Heather Pearce Campbell 59:23
Yeah. Well, it’s, you know, I feel like I mean, I think I personally hit two major phases of burnout, you know, different points since COVID. Started and the first time it was kind of like, okay, is this burnout, you know, and the second time it was like, Is this burnout or like major depression, you know, it was really a lot heavier than the first burnout. I think they were both burnout related and other compounding factors, but it’s, you know, it’s an especially if you’re a person that is generally optimistic. Generally, like you’ve gone along, just kind of plugging through pushing through, and you haven’t really had too many experiences like that before, it can be a hard thing I think to recognize. And so I just, you know, I think it’s really important to talk about and, you know, appreciate the fact that, you know, you shared about reaching burnout yourself. And I think the more that we talked about it, the more people are willing to look at what they’re going through a little bit more objectively, and ask more questions around it and not just put on this masking language of like, well, you know, like, the example you gave, well, I’ve got these, all of this, these things to do, and this is how I feel about it. But I just have to keep going, I just have to push through and it’s like, no, I think that

Amber Hawley 1:00:41
And a certain point, your body won’t let you right, like things are gonna happen, like, illnesses, man, you know, you can, like illnesses start showing up. I don’t wanna say manifest like, you cause them but you know, like, things start to show up and exhausted, like extreme exhaustion, and depression, like chronic burnout, of course, you’re going to feel depressed, like you don’t feel like you can do what you used to you feel you can feel like a failure. And yeah, it’s hard. And even, you know, I’m, this is I had training in this, I help people with this as a therapist, but even me, like I like I said, I didn’t recognize it. And then I tried to buy my way out of burnout, which only exacerbated it. Like, it didn’t actually solve the problem. So I just continued to try things that didn’t. I, you know, because at the time again, I wasn’t willing, like, I was like, No, I need to have this fun thing. You know, this was the end, this was the membership, which I love. But yeah, after my son’s accident, I was like, I need something where I get to connect with people and have, it’s fun. And we can talk about serious things, but where it’s not just trauma, trauma, trauma, and I can have fun and talk business and like have it be a very different experience. But yeah, you know, how you approach that is a big, big part of it.

Heather Pearce Campbell 1:01:58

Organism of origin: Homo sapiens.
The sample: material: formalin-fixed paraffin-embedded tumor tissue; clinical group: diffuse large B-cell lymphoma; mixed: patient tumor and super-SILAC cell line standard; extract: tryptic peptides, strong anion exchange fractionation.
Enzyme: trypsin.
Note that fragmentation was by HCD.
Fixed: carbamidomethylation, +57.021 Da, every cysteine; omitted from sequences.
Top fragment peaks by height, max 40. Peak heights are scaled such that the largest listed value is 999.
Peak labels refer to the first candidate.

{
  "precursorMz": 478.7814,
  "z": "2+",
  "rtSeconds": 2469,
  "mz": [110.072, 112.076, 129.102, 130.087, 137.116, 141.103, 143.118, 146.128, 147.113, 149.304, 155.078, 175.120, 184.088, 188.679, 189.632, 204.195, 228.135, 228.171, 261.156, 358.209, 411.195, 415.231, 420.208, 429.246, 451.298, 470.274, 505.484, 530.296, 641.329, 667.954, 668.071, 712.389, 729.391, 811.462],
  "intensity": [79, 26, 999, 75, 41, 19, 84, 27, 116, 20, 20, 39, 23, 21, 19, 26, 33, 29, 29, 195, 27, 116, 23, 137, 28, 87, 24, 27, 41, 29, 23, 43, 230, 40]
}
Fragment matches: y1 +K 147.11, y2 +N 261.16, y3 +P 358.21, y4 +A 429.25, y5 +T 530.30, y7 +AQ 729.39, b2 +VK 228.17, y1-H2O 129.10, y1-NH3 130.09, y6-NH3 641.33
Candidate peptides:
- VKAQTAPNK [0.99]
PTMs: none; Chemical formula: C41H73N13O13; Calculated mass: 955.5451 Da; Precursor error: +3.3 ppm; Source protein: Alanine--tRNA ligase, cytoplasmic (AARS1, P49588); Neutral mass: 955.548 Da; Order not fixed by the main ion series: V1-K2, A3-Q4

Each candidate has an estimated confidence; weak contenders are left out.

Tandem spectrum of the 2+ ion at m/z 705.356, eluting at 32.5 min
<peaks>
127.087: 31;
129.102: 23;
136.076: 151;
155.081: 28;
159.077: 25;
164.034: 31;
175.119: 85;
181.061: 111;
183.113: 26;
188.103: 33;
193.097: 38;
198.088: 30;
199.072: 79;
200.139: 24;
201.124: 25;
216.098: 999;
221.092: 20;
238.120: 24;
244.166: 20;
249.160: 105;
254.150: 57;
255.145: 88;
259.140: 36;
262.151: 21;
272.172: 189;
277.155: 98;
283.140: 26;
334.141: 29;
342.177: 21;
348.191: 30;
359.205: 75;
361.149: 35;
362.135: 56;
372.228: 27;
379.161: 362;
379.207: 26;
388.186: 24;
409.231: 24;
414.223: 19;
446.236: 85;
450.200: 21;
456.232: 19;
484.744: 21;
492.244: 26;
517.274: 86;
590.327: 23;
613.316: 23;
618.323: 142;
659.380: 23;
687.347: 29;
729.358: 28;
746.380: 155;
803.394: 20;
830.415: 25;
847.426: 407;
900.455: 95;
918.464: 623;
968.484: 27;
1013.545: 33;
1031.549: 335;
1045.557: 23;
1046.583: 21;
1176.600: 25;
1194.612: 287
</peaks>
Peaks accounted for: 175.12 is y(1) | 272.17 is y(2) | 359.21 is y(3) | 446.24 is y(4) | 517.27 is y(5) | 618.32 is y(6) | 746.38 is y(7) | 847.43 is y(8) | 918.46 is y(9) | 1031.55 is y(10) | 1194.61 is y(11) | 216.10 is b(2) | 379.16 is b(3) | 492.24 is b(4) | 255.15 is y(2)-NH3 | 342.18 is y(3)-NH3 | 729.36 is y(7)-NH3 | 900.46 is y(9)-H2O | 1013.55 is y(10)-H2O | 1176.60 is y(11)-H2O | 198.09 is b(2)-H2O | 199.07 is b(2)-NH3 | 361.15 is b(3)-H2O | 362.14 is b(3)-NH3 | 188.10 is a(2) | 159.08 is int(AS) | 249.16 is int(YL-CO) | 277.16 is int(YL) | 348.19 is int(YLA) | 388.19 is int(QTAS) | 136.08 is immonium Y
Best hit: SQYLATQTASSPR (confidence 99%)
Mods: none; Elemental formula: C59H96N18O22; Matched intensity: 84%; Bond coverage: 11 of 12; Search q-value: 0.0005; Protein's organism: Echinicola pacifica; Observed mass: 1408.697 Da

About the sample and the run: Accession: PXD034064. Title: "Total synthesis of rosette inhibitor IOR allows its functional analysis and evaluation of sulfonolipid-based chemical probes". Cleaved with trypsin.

Right? Right. Well, it’s, I mean, I think it’s so cool that you’ve created a space where people can talk openly about this kind of stuff, being part of the path of entrepreneurship, and also specifically, you know, deal with or just, you know, discuss and learn about ADHD and its impact or ADHD ish type of symptoms or behaviors or whatever. Because I think that, you know, we’ve all been distractible at times, we’ve all been challenged when it comes to prioritize prioritizing things properly. Right, all of that. So what in then kind of the new area of work with this online membership, right, and taking a portion of your business online? What’s your favorite thing about that?

Amber Hawley 1:02:45
Oh, I have a lot of things. I guess what’s coming up for me, because there really are quite a few. I think what I noticed and that this summer, one of the best things is the flexibility because like I said, as a therapist, like I meet with people every week, at the same time, every week, and I see people long term, like, you know, some people come in and out. But I’ve had clients that I’ve had on and off for, like 10 years. So like, there, I make a commitment, right. But with that, it can be really hard to take vacations and have time off. So there’s all this flexibility and and now like now that I do it remotely, which before it was all in person, right? Right now that I do it remotely like I can travel and do things and still do my work and like focus that or because of you know how I’m working with people, there’s just more flexibility. And I think I think having that allows me because I’m not great at balance. I’m a very all or nothing person who is working towards a middle ground. But my natural rhythm is all or nothing. Like literally, there is no in between. But some things I’m getting there. And I think that this that that flexibility of being online lends to getting to that middle ground more.

Heather Pearce Campbell 1:04:01